It’s a hot summer evening. Men lounge in the drawing room, nursing their drinks, cracking bawdy jokes. No one takes notice of the woman who silently serves them food, cleans up the crumbs and walks back into the kitchen. No, she is not the help but the spouse.
Neeraj Ghaywan’s short film Juice, starring Shefali Shah in the lead, takes a closer look at the gender bias set in the reality of an average Indian home. The setting is too real and repulsive in its familiarity.
Guests are at home and the men are seen in high spirits talking about their day and engaging in some shop talk. While Manju (Shah) cleans and adds more water in the air cooler, one man is seen ranting about his new boss, a woman, who has purportedly made the workplace more systematic.
“What are you more annoyed with, Mr Singh? Email or female?” asks one of the men which elicits guffaws from the rest.
Inside the kitchen, the wives of the men await, help around with cooking and cleaning. It’s visibly hot, a rickety table fan is installed but offers no consolation to the women who are slogging it out. While the men debate on the merits of Hillary Clinton and Donald Trump enjoying the breeze of the air cooler, the conversation in the kitchen is more in the present. The women talk about childbirth, finances, career, marriage, education of the children amid the sounds of the sputtering of spices and sizzling woks. Manju listens to it all in silence.
To anybody watching, it’s a scene straight out of any Indian middle class household. Women are straddled with “duties” that society has ingrained in them – staying in the kitchen, serving their men, and taking care of the children, while the men get to be men. The film conveys in the minutest details how patriarchy and systemic sexism have become the norm. Even the children are not spared of the yawning gender divide – the boys get to play videogames while the girl is reprimanded, dragged out and made to serve food.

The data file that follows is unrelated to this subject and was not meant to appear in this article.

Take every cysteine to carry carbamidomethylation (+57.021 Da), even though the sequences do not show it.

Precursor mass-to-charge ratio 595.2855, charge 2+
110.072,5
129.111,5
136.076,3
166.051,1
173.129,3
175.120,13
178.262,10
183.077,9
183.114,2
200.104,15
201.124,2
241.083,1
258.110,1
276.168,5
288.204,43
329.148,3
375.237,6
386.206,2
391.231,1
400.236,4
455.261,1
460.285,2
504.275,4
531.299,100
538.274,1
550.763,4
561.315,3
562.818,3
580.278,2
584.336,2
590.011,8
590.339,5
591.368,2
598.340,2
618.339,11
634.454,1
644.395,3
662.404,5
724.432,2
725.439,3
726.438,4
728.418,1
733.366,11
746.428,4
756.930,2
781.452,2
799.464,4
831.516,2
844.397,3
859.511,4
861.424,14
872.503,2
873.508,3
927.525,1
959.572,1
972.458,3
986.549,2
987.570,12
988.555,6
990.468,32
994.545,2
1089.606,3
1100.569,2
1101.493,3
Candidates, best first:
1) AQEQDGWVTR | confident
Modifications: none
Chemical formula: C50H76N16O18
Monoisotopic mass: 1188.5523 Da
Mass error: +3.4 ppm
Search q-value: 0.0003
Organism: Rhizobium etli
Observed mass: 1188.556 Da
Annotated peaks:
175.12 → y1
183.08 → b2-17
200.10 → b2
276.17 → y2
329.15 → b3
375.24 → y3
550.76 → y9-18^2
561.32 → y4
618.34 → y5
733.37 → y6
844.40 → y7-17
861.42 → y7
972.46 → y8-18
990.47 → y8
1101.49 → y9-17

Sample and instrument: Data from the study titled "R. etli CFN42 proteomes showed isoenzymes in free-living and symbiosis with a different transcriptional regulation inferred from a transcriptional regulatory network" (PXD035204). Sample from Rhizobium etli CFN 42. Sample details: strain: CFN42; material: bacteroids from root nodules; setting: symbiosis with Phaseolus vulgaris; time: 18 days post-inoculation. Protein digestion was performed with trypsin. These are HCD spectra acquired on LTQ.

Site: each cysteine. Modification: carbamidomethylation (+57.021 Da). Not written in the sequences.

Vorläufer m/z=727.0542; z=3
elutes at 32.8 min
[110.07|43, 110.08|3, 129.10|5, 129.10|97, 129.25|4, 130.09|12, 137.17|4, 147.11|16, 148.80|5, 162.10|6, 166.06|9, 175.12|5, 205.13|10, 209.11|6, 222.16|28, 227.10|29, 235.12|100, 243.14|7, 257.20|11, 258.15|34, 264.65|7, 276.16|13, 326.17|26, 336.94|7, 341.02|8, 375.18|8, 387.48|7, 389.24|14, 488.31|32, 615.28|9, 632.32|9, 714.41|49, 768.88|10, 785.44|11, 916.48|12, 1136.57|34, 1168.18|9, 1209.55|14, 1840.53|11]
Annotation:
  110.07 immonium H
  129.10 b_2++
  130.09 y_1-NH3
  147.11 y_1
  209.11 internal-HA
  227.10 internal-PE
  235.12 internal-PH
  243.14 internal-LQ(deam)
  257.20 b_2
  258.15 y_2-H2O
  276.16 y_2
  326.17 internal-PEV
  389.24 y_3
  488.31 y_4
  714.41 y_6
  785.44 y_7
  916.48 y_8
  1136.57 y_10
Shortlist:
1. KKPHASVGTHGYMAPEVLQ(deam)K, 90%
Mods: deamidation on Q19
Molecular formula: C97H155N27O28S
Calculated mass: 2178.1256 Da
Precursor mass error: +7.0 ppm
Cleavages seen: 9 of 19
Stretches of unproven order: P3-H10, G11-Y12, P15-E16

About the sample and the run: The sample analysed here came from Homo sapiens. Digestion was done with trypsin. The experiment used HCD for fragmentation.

But Manju reaches a breaking point. Fed up with her husband sitting around while she toils, she halts her cooking, reaches out for a glass and pours herself some juice. Dragging a chair, she seats herself in front of the air cooler, in front of all the men. Laughter immediately stops, the other ladies watch her closely from behind the metaphorical curtains of the kitchen. And then men? They aren’t sure of what to make of it. Is a woman allowed to be there? Should she be here, outside her “domain”?
Manju, with the glass in her hand, her teary eyes in deviance, silently daring her husband to protest. He’s visibly furious at first, but soon enough he isn’t able to look at her.
If last week’s Tumhari Sulu was a story along similar lines but with a more happy ending, Juice doesn’t assure a similar outcome. The ending, left ambiguous, leaves one wondering if Manju, after her break, goes back to the kitchen to serve the men their food or does her husband finally see her as just another person being taken for granted. If anything, the ending hits one hard mostly because it’s a way too familiar scenario but there’s little that we do to salvage it.